One of the biggest problems that deer overpopulation brings to both rural and urban areas alike is the high rate of deer-vehicle collisions (DVCs) or deer-vehicle accidents (DVAs). According to the Pennsylvania Game Commission in their “Population Management Plan for White-Tailed Deer in Pennsylvania (2003-2007)”, “Nationally, about 29,000 people are injured and more than 200 people die each year in DVCs (Conover 1995). In Pennsylvania, State Troopers reported 21 human fatalities resulted from DVCs on Pennsylvania’s state and federal highway system from 1996-2001” (17). The more deer there are, the more damage they will cause. This essay will compare and contrast the effects deer overpopulation on our rural and urban roadways.
“Deer and Cars Don’t Mix, Deer on the Road” , written by Jim Kundreskas for the “Free Lance Star” claims that “According to the Insurance Institute for Highway Safety, approximately 1.5 million deer-vehicle accidents happen every year nationally, doing about $1.1 billion in property damage” (Kundreskas, “Deer and Cars..” 1). As you can see from this data that this is a problem that is happening across the country in all types of communities. A high frequency of DVCs are only one type of problem brought on by deer overpopulation. When the population of the White-tailed Deer gets out of control many other negative things start to happen but DVCs are one of the most problematic because of its potential to cause harm to human life.
The rural community focused on here is Tioga County, in Northern Central PennsylvaniaIn 2007 rural land made up 86% of the total land of Tioga County (“Tioga”). Here deer can cause as much damage as anywhere and nothing much has been done to keep them away from the roads. I have lived in this area my entire life and already this year I have been involved in two DVCs. Both accidents occurred on route 49 heading from Knoxville into Westfield in the early hours of the morning. The first one was more serious than the second causing approximately $1,000 worth of damage.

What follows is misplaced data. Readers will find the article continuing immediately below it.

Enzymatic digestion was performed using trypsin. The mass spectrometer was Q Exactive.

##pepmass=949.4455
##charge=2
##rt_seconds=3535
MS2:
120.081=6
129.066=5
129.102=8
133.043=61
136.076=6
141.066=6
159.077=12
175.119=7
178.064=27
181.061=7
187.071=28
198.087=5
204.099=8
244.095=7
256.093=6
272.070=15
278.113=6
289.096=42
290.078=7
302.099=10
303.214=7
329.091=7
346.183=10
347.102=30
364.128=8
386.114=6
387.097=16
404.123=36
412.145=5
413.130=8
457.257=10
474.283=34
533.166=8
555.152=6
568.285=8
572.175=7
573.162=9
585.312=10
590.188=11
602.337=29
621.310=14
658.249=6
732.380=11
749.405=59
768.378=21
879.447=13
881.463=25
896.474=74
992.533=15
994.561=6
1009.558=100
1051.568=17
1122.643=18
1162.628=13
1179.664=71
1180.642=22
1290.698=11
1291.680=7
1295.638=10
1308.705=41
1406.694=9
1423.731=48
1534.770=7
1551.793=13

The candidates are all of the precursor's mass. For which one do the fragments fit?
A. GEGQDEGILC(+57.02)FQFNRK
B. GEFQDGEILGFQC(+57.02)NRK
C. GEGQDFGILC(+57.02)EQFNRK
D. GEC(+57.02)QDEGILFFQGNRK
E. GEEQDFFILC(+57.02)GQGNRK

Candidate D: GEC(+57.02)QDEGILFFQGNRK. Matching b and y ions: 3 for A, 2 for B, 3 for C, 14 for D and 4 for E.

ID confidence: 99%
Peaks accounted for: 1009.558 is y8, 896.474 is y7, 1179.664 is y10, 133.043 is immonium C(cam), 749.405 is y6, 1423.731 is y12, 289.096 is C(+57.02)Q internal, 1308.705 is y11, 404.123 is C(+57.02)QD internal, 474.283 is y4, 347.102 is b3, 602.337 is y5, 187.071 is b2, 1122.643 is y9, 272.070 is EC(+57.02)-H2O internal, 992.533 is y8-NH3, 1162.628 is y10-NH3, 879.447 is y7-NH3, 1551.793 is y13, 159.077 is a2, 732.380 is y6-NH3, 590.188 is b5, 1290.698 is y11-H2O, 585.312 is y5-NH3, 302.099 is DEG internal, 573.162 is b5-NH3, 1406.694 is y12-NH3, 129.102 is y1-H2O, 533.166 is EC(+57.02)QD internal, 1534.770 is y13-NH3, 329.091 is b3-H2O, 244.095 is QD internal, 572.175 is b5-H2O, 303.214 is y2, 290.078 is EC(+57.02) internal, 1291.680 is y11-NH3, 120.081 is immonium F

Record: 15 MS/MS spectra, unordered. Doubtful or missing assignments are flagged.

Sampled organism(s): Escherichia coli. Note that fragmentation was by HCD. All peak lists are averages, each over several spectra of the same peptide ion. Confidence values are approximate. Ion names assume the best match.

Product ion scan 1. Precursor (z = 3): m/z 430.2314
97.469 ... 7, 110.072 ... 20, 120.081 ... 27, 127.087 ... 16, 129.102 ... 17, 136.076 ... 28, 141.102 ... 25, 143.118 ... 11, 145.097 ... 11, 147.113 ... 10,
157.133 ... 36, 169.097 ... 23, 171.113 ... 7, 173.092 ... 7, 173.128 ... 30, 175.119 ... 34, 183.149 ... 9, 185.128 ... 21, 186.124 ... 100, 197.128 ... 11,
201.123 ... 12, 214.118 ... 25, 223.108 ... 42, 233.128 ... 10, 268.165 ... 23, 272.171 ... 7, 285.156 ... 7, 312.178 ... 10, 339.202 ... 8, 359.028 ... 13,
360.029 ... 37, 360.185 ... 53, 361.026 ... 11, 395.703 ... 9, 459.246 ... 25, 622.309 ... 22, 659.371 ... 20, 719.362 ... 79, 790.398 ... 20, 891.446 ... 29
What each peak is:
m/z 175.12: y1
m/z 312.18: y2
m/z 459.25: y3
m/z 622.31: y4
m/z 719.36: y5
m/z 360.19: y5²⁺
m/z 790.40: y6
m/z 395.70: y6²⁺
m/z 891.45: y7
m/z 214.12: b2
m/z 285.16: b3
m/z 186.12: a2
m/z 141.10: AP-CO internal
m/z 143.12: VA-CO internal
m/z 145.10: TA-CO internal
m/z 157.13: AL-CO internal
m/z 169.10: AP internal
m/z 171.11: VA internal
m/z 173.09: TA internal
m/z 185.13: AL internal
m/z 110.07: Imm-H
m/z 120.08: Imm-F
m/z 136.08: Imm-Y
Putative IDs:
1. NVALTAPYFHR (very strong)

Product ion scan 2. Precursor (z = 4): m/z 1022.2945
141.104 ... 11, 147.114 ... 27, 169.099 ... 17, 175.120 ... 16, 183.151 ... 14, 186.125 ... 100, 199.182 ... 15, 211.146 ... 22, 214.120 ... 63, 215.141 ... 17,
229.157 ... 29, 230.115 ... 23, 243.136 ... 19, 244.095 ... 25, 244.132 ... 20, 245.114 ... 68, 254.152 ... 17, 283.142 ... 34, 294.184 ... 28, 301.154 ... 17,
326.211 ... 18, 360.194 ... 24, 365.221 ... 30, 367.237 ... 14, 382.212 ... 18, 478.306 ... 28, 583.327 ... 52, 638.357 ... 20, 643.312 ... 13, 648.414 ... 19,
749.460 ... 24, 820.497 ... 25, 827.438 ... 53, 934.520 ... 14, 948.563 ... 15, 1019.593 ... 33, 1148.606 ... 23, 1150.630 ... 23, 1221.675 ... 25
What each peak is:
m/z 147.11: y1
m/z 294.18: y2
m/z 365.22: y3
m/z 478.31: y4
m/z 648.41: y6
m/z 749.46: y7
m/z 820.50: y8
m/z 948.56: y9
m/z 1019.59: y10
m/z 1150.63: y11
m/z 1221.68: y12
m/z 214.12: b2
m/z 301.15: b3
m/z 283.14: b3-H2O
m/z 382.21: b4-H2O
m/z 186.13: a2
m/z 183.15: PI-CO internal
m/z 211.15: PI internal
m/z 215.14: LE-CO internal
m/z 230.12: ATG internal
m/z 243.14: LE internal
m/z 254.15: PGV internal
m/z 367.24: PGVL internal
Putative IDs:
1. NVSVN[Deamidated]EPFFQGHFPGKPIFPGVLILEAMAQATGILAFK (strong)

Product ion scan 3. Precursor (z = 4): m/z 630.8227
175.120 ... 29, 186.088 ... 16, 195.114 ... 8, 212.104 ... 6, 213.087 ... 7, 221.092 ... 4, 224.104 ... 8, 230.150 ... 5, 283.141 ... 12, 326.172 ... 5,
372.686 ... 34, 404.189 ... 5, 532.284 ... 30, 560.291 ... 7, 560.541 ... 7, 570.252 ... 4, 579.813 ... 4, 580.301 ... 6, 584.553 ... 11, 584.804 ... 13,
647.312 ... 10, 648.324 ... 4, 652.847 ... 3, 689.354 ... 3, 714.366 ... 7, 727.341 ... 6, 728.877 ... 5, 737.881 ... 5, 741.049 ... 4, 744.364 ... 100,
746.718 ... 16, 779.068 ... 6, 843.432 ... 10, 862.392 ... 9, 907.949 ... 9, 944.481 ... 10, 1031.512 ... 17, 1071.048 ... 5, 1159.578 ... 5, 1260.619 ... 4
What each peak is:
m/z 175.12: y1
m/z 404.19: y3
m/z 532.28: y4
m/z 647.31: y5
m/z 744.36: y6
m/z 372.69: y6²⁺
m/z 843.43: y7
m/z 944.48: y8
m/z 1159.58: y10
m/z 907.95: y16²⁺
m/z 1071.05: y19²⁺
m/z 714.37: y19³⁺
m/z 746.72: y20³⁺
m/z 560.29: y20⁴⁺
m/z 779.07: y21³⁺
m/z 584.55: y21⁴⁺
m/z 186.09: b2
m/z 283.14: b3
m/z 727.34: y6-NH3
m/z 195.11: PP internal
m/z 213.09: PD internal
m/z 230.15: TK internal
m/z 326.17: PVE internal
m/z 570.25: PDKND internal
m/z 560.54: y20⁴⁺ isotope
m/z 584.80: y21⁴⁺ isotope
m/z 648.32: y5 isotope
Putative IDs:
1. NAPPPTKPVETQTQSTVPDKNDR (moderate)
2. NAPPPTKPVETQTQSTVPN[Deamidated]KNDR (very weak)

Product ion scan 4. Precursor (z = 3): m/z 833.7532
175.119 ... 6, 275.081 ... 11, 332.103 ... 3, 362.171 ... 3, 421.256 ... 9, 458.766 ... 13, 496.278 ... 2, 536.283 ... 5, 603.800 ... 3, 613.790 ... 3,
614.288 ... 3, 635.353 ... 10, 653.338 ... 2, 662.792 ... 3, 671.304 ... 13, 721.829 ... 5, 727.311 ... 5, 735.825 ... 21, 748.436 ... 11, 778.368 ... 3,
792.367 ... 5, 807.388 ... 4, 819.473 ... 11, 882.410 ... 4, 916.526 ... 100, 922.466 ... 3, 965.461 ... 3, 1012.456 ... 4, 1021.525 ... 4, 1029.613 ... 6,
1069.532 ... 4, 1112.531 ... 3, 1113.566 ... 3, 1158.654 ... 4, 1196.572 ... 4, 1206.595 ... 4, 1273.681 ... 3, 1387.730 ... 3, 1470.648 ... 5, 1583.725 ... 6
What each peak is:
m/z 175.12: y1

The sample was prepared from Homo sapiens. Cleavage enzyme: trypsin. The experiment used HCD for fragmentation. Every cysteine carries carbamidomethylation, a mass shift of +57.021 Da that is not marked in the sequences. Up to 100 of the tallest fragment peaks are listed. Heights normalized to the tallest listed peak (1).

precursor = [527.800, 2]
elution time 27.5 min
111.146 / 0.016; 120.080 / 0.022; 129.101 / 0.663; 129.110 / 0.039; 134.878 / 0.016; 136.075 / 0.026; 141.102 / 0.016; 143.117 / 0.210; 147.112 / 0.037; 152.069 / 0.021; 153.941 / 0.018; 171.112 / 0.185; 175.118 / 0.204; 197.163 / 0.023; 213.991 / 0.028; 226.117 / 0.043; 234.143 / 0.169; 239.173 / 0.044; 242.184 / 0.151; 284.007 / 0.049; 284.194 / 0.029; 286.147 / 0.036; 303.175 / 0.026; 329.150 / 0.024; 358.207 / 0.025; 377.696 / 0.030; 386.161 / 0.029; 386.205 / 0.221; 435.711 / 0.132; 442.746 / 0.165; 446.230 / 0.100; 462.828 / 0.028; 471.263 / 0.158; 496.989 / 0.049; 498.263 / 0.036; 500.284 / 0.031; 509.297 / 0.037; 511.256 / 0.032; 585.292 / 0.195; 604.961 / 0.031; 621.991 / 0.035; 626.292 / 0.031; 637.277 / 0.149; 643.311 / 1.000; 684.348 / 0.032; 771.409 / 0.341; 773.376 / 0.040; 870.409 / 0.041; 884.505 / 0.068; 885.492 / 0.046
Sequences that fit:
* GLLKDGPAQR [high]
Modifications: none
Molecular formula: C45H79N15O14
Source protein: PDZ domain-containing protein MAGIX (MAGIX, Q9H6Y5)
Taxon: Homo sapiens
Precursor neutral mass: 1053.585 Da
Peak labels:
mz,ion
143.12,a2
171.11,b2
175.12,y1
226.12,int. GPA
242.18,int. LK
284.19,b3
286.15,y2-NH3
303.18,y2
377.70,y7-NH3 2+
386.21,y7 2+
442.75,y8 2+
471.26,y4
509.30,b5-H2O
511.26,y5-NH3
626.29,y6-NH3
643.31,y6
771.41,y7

Deer-vehicle collisions in Pennsylvania were extremely high a few years ago. In fact Rick Wills from the Pittsburgh Tribune-Review stated that in November of 2005, “Pennsylvania’s deer-collision claims account for 18,000 of the total 179,000 State Farm received nationwide from July
1, 2004, through June 30.” This made Pennsylvania the leader of DVCs at that time (Wills, Pa. “Leads US..”). But, in 2008 an article titled “Pennsylvania Deer-Vehicle Collisions Down Slightly”, the Erie Insurance Company states that “– Overall deer claim frequency has gone down over the past 10 years. — In fact, 2007 had the second lowest number of deer claims since 1998. — Deer claim frequency is highest in West Virginia, New York, Pennsylvania and Virginia”. Currently Pennsylvania ranks as the third highest state for number of deer-vehicle collisions. This means that something out there must be working to either reduce the deer population or at least keep them off of the roads.
The deer do not seem to be particularly afraid of the roads in Amherst, NY either. At least they weren’t in the year of 2001. Amherst is an urban community that also faces the problem of a high rate of DVCs. The executive summary of “Town of Amherst Deer-Vehicle Accident Management Plan” says: